Mob Land

Mob Land (2023-08-04)

Action | Crime | Thriller |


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  • Status: Released
  • Runtime: 111m
  • Popularity: 287.772
  • Language: en
  • Budget: $0
  • Revenue: $0
  • Vote Average: 5.393
  • Vote Count: 28

  • Louisa Moore - Screen Zealots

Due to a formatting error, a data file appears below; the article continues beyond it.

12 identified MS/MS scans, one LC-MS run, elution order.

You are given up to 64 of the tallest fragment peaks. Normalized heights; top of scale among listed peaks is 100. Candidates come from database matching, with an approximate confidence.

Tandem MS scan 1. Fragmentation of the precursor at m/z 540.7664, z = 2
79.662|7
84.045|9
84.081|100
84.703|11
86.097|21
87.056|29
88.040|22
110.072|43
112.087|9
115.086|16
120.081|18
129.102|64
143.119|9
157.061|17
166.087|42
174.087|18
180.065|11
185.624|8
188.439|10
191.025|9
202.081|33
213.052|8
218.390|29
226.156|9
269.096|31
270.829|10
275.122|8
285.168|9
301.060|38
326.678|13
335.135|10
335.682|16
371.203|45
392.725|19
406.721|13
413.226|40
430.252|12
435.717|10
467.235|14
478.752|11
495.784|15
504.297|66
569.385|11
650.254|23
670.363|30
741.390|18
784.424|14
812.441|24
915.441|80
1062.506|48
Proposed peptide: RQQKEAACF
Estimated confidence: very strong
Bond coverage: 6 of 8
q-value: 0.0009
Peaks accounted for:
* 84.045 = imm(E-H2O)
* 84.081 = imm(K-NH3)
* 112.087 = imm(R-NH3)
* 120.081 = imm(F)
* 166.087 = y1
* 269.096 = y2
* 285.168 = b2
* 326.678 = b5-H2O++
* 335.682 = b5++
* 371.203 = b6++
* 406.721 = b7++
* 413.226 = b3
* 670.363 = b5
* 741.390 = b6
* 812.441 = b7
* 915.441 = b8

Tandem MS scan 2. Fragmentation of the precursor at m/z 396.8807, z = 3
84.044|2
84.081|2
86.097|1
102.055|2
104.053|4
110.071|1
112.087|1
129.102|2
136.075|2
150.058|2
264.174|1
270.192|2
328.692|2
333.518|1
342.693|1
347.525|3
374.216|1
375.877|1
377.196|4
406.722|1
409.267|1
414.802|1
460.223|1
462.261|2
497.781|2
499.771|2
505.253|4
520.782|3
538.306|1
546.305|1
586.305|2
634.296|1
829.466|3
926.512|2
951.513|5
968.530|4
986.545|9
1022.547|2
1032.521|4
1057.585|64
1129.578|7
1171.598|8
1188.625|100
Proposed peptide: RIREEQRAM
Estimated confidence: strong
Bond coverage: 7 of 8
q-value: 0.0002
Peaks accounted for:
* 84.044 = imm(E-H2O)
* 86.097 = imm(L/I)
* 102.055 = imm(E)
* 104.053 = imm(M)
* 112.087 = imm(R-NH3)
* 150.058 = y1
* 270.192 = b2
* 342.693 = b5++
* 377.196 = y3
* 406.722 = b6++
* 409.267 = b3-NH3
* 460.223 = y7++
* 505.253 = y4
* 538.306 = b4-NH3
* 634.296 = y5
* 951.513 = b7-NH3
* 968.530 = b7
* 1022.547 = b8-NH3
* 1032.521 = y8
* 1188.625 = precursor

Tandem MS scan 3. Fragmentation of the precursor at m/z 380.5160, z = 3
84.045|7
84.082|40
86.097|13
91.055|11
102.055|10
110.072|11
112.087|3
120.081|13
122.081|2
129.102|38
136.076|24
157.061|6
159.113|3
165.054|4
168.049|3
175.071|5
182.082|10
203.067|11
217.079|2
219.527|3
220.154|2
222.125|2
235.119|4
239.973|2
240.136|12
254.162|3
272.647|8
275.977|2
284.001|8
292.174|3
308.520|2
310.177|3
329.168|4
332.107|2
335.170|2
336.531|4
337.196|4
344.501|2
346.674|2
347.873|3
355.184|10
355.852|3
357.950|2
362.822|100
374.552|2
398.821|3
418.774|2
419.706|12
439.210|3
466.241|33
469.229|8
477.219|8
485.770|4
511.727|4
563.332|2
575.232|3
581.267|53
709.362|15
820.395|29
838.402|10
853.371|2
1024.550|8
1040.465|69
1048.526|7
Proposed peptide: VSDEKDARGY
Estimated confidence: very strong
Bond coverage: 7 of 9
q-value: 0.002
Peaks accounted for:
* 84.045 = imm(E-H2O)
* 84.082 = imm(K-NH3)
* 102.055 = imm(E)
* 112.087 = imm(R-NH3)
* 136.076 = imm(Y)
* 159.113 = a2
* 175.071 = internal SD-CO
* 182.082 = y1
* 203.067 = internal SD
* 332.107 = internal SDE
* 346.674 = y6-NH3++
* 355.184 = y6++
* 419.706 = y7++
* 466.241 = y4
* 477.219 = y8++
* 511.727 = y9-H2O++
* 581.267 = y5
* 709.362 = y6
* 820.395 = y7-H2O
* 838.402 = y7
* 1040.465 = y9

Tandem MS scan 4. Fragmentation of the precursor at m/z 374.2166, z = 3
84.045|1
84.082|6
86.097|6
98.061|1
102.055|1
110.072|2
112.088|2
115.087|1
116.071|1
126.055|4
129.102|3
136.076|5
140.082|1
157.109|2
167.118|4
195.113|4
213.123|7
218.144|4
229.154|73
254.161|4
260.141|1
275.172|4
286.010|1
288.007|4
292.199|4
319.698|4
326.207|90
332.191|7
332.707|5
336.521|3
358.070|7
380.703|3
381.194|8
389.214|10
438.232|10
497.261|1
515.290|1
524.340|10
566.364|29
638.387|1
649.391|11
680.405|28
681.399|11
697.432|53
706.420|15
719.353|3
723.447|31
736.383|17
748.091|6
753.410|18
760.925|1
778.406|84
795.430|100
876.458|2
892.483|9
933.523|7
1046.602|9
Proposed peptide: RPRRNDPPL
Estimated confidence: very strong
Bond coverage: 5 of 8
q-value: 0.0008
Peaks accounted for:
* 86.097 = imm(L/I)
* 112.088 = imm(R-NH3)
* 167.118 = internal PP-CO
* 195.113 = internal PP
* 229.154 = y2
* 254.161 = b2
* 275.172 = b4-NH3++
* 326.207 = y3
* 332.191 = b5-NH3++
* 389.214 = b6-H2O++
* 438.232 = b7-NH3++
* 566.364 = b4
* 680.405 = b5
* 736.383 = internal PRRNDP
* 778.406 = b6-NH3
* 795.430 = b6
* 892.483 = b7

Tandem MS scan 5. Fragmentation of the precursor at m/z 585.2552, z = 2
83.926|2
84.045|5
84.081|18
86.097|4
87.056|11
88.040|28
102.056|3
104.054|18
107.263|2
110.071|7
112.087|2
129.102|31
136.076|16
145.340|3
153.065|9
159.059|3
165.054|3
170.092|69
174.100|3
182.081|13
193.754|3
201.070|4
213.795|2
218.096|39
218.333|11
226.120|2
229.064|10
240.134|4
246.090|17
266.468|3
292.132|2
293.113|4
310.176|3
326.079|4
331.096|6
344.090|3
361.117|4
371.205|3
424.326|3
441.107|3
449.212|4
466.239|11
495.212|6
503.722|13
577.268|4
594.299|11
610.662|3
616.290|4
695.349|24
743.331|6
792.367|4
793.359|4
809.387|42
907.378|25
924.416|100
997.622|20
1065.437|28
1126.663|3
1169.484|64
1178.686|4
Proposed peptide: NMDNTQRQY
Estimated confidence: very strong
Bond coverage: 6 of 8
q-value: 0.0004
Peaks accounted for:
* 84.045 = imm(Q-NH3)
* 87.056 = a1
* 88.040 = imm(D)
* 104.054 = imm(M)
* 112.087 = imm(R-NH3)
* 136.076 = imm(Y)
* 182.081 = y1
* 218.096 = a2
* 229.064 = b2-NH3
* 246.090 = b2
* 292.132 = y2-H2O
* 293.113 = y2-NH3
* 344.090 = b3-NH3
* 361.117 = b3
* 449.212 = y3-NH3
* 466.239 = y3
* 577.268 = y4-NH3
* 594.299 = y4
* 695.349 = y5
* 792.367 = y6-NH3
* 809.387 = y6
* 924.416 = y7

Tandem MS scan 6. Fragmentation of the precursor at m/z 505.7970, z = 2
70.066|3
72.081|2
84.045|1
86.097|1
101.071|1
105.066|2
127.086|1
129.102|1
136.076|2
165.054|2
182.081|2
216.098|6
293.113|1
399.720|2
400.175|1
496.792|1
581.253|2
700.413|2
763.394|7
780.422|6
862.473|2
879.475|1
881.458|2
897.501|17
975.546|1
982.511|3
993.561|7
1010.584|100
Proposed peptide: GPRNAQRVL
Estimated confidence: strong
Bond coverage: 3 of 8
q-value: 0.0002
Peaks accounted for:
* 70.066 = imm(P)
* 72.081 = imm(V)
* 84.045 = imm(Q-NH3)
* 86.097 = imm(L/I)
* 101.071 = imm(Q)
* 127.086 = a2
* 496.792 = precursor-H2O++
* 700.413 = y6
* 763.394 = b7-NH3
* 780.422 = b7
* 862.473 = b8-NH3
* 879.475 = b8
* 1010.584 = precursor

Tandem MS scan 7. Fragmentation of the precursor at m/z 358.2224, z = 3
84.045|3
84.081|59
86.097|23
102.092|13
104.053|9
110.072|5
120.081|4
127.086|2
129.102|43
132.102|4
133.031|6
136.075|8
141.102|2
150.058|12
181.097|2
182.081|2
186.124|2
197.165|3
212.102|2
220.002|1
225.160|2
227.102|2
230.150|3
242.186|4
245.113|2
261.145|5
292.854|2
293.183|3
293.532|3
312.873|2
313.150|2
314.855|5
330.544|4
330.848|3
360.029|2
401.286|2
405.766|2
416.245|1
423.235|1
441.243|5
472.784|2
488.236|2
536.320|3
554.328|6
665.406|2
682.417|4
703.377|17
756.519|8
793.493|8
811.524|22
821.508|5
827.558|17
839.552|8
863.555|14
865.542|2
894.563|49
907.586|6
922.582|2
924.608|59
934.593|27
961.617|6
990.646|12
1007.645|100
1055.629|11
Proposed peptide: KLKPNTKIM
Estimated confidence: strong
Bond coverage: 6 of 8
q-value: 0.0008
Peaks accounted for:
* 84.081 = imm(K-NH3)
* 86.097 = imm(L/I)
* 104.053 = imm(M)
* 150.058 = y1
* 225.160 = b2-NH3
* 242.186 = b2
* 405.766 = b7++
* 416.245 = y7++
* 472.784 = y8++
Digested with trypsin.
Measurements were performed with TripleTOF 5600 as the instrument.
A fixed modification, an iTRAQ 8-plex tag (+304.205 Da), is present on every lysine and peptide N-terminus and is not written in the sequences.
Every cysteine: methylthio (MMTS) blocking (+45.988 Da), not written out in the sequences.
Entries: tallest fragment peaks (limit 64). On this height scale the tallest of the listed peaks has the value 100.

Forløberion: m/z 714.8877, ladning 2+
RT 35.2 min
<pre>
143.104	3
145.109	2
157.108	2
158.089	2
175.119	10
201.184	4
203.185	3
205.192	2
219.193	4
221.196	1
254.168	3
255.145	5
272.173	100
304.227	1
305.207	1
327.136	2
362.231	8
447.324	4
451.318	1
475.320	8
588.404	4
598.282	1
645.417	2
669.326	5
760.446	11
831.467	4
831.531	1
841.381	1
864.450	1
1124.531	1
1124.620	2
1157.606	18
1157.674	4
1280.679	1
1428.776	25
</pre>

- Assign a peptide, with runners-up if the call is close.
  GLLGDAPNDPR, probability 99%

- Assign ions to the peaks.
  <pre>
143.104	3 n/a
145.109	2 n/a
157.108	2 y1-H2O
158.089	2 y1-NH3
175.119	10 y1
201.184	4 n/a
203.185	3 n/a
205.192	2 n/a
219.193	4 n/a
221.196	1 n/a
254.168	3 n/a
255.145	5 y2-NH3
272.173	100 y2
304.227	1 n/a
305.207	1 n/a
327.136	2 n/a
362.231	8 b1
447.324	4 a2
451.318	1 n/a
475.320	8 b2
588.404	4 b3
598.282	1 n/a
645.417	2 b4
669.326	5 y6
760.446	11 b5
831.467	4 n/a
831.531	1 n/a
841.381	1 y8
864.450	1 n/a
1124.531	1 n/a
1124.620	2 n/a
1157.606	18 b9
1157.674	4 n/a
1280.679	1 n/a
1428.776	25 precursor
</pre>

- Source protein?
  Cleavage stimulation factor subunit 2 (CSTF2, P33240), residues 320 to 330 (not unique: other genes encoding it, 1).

Morality and violence in small-town America is explored in the gritty and brutal “Mob Land,” a modern neo-noir film from director and co-writer Nicholas Maggio. Reminiscent of films like “Hell or High Water” and “Wind River,” this is the type of unapologetically masculine story that’s seriously dark, rooted in brutality, and emanates a sense of realism that captures the essence of small town Americana. A small town in the heart of the South is struggling with the opioid epidemic. It seems like every week another local resident is dying from an overdose. The local sheriff (John Travolta) does his best to keep law and order, but things get complicated when his personal friend and desperate family man Shelby (Shiloh Fernandez) is convinced to rob a pill mill with his reckless brother-in-law Trey (Kevin Dillon). The two men rip off the wrong people, and the promise of an easy payday and lure of a quick score takes a violent turn, especially when the New Orleans mafia sends their most lethal revenge-seeking enforcer named Clayton (Stephen Dorff) to town. Tasked with bringing justice to the perpetrators, Clayton tracks down Trey and Shelby, threatening their families and their lives. It’s a solid foundation for a thriller, and Maggio (along with co-writer Rob Healy) takes his time to thoroughly set up and develop his rich, authentic characters. The cast is excellent, with strong performances and an equally engaging script. Dorff is genuinely frightening as a menacing henchman, and Fernandez has an abundance of charisma and talent that’s more than enough to hold the entire project together. Travolta falls victim to a bit of stunt casting, but his supporting role complements the story well. Maggio is a skilled director, and his film is polished with a homegrown, rough-around-the-edges feel. He creates a world where his characters can settle in and be themselves, and it lends a depth to the authenticity of the story. Except for a couple of scenes filmed with an annoying (and clichéd) handheld shaky cam, Maggio almost always leans on directorial choices that make his film better. While it may ultimately be forgettable, there is still a lot to like about “Mob Land.” It’s a shocking, brutal, and grim morality tale about revenge, honor, and the savagery of survival in rural America.